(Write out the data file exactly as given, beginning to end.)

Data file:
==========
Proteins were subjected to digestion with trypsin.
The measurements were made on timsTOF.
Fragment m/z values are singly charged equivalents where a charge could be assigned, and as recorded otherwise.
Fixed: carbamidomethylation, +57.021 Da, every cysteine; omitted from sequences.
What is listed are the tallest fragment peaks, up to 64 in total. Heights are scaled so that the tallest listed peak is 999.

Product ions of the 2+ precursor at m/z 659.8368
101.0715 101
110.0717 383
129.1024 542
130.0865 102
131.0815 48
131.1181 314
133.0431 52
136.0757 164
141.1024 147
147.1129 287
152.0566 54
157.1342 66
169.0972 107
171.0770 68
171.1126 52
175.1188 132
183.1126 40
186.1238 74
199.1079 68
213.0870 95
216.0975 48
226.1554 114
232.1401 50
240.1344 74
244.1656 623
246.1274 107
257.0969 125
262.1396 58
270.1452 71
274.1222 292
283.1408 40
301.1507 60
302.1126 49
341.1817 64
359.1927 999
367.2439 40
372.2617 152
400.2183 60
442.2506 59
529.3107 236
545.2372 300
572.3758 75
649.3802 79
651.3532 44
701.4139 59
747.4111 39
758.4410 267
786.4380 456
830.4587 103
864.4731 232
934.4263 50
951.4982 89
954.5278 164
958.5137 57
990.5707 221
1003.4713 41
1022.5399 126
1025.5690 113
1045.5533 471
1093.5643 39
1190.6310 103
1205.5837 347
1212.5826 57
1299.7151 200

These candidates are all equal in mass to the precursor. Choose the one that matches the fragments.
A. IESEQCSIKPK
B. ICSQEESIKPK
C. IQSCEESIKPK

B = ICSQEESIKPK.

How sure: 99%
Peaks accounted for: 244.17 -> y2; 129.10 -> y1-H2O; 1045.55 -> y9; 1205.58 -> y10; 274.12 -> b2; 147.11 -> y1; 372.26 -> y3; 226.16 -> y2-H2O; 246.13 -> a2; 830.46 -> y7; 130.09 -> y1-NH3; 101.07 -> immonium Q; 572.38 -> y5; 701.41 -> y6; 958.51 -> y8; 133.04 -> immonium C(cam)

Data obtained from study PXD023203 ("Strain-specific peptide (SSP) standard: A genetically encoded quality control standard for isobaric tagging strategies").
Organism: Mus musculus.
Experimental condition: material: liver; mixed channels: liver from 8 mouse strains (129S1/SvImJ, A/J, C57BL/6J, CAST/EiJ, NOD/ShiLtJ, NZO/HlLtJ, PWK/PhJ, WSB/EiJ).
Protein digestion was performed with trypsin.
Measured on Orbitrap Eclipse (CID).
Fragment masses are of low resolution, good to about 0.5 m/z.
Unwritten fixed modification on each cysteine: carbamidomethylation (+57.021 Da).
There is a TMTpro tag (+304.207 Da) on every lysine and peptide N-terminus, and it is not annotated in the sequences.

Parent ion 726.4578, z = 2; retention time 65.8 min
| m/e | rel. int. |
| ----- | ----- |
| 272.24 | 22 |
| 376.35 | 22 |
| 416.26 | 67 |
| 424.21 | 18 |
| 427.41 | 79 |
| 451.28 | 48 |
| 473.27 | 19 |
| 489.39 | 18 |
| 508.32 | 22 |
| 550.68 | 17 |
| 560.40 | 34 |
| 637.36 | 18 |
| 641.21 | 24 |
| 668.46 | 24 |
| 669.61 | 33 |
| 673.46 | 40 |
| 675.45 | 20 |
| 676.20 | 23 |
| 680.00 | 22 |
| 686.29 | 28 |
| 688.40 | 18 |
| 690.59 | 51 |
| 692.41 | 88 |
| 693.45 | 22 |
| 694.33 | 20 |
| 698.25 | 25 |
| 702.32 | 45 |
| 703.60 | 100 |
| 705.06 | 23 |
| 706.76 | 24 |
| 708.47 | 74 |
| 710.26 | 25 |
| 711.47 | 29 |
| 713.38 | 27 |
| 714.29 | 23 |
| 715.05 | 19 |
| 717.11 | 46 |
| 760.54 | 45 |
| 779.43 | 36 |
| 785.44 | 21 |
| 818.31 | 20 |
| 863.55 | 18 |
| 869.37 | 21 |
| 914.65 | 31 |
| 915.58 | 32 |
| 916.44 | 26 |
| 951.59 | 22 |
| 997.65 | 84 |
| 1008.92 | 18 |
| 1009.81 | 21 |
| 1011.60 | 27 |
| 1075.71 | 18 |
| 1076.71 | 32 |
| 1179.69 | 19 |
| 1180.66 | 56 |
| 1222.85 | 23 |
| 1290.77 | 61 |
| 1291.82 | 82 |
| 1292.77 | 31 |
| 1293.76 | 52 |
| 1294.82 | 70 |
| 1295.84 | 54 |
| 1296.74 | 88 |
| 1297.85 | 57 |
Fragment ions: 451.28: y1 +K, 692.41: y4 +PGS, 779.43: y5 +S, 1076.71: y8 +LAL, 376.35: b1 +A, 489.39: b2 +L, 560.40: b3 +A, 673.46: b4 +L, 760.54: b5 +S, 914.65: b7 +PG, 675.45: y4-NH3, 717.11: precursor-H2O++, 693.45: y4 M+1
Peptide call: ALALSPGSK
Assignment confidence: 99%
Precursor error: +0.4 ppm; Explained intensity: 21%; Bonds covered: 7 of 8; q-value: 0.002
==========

Proteins were subjected to digestion with trypsin.
The measurements were made on timsTOF.
Fragment m/z values are singly charged equivalents where a charge could be assigned, and as recorded otherwise.
Fixed: carbamidomethylation, +57.021 Da, every cysteine; omitted from sequences.
What is listed are the tallest fragment peaks, up to 64 in total. Heights are scaled so that the tallest listed peak is 999.

Product ions of the 2+ precursor at m/z 659.8368
101.0715 101
110.0717 383
129.1024 542
130.0865 102
131.0815 48
131.1181 314
133.0431 52
136.0757 164
141.1024 147
147.1129 287
152.0566 54
157.1342 66
169.0972 107
171.0770 68
171.1126 52
175.1188 132
183.1126 40
186.1238 74
199.1079 68
213.0870 95
216.0975 48
226.1554 114
232.1401 50
240.1344 74
244.1656 623
246.1274 107
257.0969 125
262.1396 58
270.1452 71
274.1222 292
283.1408 40
301.1507 60
302.1126 49
341.1817 64
359.1927 999
367.2439 40
372.2617 152
400.2183 60
442.2506 59
529.3107 236
545.2372 300
572.3758 75
649.3802 79
651.3532 44
701.4139 59
747.4111 39
758.4410 267
786.4380 456
830.4587 103
864.4731 232
934.4263 50
951.4982 89
954.5278 164
958.5137 57
990.5707 221
1003.4713 41
1022.5399 126
1025.5690 113
1045.5533 471
1093.5643 39
1190.6310 103
1205.5837 347
1212.5826 57
1299.7151 200

These candidates are all equal in mass to the precursor. Choose the one that matches the fragments.
A. IESEQCSIKPK
B. ICSQEESIKPK
C. IQSCEESIKPK

B = ICSQEESIKPK.

How sure: 99%
Peaks accounted for: 244.17 -> y2; 129.10 -> y1-H2O; 1045.55 -> y9; 1205.58 -> y10; 274.12 -> b2; 147.11 -> y1; 372.26 -> y3; 226.16 -> y2-H2O; 246.13 -> a2; 830.46 -> y7; 130.09 -> y1-NH3; 101.07 -> immonium Q; 572.38 -> y5; 701.41 -> y6; 958.51 -> y8; 133.04 -> immonium C(cam)

Data obtained from study PXD023203 ("Strain-specific peptide (SSP) standard: A genetically encoded quality control standard for isobaric tagging strategies").
Organism: Mus musculus.
Experimental condition: material: liver; mixed channels: liver from 8 mouse strains (129S1/SvImJ, A/J, C57BL/6J, CAST/EiJ, NOD/ShiLtJ, NZO/HlLtJ, PWK/PhJ, WSB/EiJ).
Protein digestion was performed with trypsin.
Measured on Orbitrap Eclipse (CID).
Fragment masses are of low resolution, good to about 0.5 m/z.
Unwritten fixed modification on each cysteine: carbamidomethylation (+57.021 Da).
There is a TMTpro tag (+304.207 Da) on every lysine and peptide N-terminus, and it is not annotated in the sequences.

Parent ion 726.4578, z = 2; retention time 65.8 min
| m/e | rel. int. |
| ----- | ----- |
| 272.24 | 22 |
| 376.35 | 22 |
| 416.26 | 67 |
| 424.21 | 18 |
| 427.41 | 79 |
| 451.28 | 48 |
| 473.27 | 19 |
| 489.39 | 18 |
| 508.32 | 22 |
| 550.68 | 17 |
| 560.40 | 34 |
| 637.36 | 18 |
| 641.21 | 24 |
| 668.46 | 24 |
| 669.61 | 33 |
| 673.46 | 40 |
| 675.45 | 20 |
| 676.20 | 23 |
| 680.00 | 22 |
| 686.29 | 28 |
| 688.40 | 18 |
| 690.59 | 51 |
| 692.41 | 88 |
| 693.45 | 22 |
| 694.33 | 20 |
| 698.25 | 25 |
| 702.32 | 45 |
| 703.60 | 100 |
| 705.06 | 23 |
| 706.76 | 24 |
| 708.47 | 74 |
| 710.26 | 25 |
| 711.47 | 29 |
| 713.38 | 27 |
| 714.29 | 23 |
| 715.05 | 19 |
| 717.11 | 46 |
| 760.54 | 45 |
| 779.43 | 36 |
| 785.44 | 21 |
| 818.31 | 20 |
| 863.55 | 18 |
| 869.37 | 21 |
| 914.65 | 31 |
| 915.58 | 32 |
| 916.44 | 26 |
| 951.59 | 22 |
| 997.65 | 84 |
| 1008.92 | 18 |
| 1009.81 | 21 |
| 1011.60 | 27 |
| 1075.71 | 18 |
| 1076.71 | 32 |
| 1179.69 | 19 |
| 1180.66 | 56 |
| 1222.85 | 23 |
| 1290.77 | 61 |
| 1291.82 | 82 |
| 1292.77 | 31 |
| 1293.76 | 52 |
| 1294.82 | 70 |
| 1295.84 | 54 |
| 1296.74 | 88 |
| 1297.85 | 57 |
Fragment ions: 451.28: y1 +K, 692.41: y4 +PGS, 779.43: y5 +S, 1076.71: y8 +LAL, 376.35: b1 +A, 489.39: b2 +L, 560.40: b3 +A, 673.46: b4 +L, 760.54: b5 +S, 914.65: b7 +PG, 675.45: y4-NH3, 717.11: precursor-H2O++, 693.45: y4 M+1
Peptide call: ALALSPGSK
Assignment confidence: 99%
Precursor error: +0.4 ppm; Explained intensity: 21%; Bonds covered: 7 of 8; q-value: 0.002